O’Rourke Hits Pelosi, Schumer on Border Security Funding: ‘We Do Not Need Walls’

• April 6, 2018 2:14 pm


Democratic Rep. Beto O'Rourke (Texas) said Friday that he does not support his party's leaders going along with President Donald Trump's call for enhanced border security.

O'Rourke, who is running for the Senate against incumbent Sen. Ted Cruz (R.), argued that House Minority Leader Nancy Pelosi (D., Calif.) and Senate Minority Leader Chuck Schumer (D., N.Y.) do not understand the situation at the U.S.-Mexico border. Asked whether there is enough need for border security that he would support some funding for a wall, O'Rourke said there is not, and he chided Schumer and Pelosi for failing to understand the situation in Texas.

"Do you support the leadership of your party, and do you recognize that need for some enhanced wall?" CNN's David Gregory asked.

"I don't, and with all due respect to Nancy Pelosi and Chuck Schumer, neither of them understand Texas nor do they understand the U.S.-Mexico border," O'Rourke said. "We do not need walls."

Congress passed an omnibus budget deal last month that apportioned $1.6 billion to border security, and $1.3 billion will go toward barrier construction. O'Rourke criticized the idea of a border wall for being impractical and inconvenient for Texas landowners.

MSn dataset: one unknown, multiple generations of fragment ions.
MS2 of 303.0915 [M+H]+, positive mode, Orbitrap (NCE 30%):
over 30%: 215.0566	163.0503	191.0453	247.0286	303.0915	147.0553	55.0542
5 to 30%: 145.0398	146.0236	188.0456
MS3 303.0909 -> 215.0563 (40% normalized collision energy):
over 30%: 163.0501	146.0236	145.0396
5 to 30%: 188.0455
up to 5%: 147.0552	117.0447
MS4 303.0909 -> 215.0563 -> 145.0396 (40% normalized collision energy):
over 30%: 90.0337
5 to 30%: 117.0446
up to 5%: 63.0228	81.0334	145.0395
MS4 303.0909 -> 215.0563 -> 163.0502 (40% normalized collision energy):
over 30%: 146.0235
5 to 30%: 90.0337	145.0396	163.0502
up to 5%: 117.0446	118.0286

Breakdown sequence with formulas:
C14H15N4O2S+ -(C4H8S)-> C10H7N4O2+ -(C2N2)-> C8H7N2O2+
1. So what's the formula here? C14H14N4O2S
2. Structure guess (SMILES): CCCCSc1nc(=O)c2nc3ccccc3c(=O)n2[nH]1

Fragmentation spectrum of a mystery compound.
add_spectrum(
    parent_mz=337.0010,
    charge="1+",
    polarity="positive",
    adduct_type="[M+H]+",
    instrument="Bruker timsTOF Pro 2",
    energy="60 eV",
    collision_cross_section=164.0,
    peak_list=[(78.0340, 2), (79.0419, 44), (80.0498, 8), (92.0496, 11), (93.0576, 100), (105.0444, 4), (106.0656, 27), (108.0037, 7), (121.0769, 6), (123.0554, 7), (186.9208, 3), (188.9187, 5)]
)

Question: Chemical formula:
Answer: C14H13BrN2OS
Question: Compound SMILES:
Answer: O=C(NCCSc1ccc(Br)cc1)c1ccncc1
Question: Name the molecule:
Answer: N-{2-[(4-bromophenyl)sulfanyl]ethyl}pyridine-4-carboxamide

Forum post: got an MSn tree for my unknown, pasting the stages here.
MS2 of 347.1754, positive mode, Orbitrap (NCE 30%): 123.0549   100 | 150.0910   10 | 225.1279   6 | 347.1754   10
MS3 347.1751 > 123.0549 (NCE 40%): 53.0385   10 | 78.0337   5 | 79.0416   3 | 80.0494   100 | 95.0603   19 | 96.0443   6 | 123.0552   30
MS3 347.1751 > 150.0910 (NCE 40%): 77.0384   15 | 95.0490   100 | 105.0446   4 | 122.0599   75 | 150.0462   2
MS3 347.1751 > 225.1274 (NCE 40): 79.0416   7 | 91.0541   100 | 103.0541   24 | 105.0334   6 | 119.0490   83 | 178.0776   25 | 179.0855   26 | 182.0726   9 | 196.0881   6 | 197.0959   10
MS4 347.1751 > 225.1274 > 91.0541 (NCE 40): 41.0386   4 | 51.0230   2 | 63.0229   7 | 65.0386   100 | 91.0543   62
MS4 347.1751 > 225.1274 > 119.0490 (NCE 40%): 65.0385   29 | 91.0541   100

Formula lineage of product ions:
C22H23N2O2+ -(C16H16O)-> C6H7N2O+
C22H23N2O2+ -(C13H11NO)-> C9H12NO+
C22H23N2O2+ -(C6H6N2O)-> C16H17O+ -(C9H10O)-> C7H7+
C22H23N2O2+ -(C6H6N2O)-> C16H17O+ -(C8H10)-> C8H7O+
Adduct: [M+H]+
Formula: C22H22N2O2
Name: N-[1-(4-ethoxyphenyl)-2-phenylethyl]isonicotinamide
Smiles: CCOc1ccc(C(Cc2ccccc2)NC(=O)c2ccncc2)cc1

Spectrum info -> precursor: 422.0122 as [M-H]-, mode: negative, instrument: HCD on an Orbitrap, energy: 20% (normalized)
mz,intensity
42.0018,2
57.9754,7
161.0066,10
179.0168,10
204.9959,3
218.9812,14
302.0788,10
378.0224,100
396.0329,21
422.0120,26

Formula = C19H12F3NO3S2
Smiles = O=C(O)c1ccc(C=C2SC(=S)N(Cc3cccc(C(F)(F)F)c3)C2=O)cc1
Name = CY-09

"Those walls will be built on the private land of our fellow Texans here on ranches, on farms, on homesteads," he said. "We'll have to use eminent domain to build a wall miles into the interior of the United States at a time that we don't need it [and when] every single expert who has looked at this issue says it will not do what it's intended to do."

O'Rourke added that immigration reform should "reflect our values," pointing to Texas' ethnic diversity.

"Instead, we need to fix our immigration laws and make sure that those laws reflect our values, our interests, and look like Texas, the most diverse state," he said.

O'Rourke added that Trump's decision to send National Guard troops to the border with Mexico will not help the U.S. immigration system in general.

"We don't need to militarize the border," he said. "We need to move forward with our basic fundamental strengths and success, which is premised in large part upon those who want to come to this country, contribute to our success, make us a stronger and safer and, yes, more secure country."